The Austin EMC frequency standard is now a GPS frequency and time receiver which is more accurate than either the Loran or WWVB system used previously.
A typical calibration includes the following steps:
1. Equipment is temperature stabilized.
2. High accuracy equipment is allowed additional time to reach stabilization.
3. Initial frequency is measured and recorded. This is optionally reported on certificate.
4. An adjustment is made to remove the frequency error.
5. A calibration label is affixed and a calibration certificate is issued.
Direct measurement uses a phase locked HP5345 frequency counter which utilizes a reciprocal technique with a 500 MHz. gate that provides a constant resolution regardless of frequency.
|1 Second||+-4.6X10-9||9 Digits|
|10 Seconds||+-4.6X10-10||10 Digits|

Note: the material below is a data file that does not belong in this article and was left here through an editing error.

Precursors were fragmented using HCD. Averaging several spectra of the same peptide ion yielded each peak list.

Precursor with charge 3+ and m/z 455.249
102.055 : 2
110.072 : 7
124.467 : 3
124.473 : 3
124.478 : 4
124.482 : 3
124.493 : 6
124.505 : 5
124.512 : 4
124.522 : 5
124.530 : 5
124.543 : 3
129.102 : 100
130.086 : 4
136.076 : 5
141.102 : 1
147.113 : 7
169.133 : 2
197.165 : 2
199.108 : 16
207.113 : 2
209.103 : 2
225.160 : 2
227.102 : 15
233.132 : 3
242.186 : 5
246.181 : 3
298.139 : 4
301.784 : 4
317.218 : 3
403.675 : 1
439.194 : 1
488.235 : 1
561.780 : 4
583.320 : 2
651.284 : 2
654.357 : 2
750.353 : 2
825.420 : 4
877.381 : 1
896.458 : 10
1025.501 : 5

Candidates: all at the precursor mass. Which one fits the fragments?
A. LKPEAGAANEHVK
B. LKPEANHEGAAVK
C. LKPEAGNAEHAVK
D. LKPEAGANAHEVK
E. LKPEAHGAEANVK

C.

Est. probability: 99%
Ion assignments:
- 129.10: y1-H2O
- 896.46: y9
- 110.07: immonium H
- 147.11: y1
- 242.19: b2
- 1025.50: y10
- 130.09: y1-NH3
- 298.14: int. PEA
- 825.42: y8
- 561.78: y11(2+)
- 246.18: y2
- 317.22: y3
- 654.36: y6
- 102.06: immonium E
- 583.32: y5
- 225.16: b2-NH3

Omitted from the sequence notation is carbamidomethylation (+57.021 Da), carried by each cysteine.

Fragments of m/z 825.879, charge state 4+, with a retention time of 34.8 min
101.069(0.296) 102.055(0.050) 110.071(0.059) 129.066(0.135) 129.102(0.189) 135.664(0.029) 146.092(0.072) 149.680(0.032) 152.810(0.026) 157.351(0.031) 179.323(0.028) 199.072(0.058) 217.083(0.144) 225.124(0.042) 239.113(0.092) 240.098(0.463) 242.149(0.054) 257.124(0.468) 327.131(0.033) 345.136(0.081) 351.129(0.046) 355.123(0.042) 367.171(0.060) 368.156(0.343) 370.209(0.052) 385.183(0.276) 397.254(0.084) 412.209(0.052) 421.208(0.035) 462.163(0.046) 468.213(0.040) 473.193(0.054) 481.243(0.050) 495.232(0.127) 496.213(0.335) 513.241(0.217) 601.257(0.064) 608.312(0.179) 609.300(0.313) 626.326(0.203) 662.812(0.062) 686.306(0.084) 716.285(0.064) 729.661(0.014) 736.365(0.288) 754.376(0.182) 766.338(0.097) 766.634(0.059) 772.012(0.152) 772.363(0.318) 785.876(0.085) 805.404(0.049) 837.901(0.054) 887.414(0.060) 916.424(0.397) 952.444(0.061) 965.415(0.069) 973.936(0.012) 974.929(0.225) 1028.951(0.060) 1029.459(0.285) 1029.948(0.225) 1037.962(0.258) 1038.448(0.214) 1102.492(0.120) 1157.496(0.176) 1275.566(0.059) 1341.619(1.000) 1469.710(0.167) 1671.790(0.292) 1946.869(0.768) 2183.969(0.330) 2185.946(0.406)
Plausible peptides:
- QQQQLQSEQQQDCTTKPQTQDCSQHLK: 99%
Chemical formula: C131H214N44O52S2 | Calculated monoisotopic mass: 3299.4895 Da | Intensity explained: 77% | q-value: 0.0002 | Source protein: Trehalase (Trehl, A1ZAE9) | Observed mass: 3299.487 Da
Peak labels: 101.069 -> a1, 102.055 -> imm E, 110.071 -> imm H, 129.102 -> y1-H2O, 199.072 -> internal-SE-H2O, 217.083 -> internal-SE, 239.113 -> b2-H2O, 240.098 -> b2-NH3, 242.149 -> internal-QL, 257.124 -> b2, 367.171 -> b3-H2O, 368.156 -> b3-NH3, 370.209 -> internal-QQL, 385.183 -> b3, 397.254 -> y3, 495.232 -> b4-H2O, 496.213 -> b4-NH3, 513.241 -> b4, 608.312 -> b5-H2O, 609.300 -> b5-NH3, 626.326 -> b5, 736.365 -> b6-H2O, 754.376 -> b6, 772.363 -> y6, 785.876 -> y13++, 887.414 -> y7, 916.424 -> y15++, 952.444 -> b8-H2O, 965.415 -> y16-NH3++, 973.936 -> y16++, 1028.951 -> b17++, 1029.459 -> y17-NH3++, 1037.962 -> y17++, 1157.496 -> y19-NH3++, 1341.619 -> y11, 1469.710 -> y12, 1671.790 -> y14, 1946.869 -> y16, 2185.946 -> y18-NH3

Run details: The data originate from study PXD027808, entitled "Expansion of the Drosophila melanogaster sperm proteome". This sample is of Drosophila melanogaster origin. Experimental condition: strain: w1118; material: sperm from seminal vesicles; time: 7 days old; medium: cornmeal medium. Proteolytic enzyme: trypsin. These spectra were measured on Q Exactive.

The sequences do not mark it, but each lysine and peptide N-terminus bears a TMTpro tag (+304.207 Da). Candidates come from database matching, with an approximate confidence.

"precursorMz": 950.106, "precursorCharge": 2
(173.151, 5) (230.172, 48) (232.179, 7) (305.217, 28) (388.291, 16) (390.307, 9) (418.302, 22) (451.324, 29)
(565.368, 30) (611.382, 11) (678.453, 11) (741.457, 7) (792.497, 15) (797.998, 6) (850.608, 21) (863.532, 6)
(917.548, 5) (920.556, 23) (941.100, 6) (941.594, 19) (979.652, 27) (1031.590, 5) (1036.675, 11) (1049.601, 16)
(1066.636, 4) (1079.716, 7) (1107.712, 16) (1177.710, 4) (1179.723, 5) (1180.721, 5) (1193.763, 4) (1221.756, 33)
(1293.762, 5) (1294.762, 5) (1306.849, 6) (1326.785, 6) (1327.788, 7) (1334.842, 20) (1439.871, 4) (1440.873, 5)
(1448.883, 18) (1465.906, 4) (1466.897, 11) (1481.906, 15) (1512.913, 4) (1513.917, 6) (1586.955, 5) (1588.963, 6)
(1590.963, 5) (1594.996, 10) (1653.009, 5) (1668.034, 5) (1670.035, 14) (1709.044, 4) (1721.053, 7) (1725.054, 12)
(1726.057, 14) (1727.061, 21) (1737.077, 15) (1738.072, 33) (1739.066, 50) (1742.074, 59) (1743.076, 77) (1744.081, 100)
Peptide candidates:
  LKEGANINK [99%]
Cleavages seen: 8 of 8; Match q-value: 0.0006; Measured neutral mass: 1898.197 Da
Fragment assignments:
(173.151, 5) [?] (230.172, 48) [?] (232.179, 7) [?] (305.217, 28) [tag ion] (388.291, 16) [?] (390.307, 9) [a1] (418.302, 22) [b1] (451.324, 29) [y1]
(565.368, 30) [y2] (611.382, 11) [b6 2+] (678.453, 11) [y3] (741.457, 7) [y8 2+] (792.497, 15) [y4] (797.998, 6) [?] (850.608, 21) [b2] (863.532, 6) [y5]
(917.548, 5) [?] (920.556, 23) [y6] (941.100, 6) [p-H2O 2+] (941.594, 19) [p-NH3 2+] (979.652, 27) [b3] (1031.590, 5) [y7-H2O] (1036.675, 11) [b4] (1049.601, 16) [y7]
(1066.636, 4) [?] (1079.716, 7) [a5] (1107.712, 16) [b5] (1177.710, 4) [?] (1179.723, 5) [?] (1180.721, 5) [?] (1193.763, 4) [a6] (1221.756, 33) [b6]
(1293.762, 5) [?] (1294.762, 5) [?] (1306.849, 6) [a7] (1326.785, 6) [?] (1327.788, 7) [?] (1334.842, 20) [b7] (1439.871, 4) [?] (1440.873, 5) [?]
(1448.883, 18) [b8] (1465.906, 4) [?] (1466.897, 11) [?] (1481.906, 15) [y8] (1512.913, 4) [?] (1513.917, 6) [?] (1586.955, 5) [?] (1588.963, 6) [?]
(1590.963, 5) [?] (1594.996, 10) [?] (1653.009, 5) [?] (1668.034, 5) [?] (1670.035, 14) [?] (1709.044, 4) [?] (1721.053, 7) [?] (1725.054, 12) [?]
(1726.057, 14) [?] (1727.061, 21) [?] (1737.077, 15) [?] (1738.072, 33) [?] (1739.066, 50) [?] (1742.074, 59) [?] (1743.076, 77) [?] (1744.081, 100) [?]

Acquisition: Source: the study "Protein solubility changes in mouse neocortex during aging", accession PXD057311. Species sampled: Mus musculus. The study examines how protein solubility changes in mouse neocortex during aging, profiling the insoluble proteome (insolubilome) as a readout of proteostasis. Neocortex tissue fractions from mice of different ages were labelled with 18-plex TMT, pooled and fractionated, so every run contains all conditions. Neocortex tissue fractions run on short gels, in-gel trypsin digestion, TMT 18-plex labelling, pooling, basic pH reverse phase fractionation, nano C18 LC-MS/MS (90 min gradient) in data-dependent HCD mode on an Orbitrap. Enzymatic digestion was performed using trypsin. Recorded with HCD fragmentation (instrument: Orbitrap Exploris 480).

|100 Seconds||+-4.8X10-11||11 Digits|
|1000 Seconds||+-6.6X10-12||12 Digits|
Fractional frequency offset uses the HP5345 to measure the time difference accumulated between two phase locked Frequency Synthesizers set to 100 Mhz. and 100 Mhz plus 1 Hz.with one locked to the house standard, and the other locked to the standard being measured. When both frequencies are equal the time difference will be a constant 10 Nanoseconds which can be measured with a resolution of 2.02 picoseconds in 100 seconds. For signals of 10, 5, and 1 Mhz any offset will be multiplied by a factor of 10, 20, and 100.
Fractional offset time averaged accuracy
|1 Megahertz||5 Megahertz||10 Megahertz|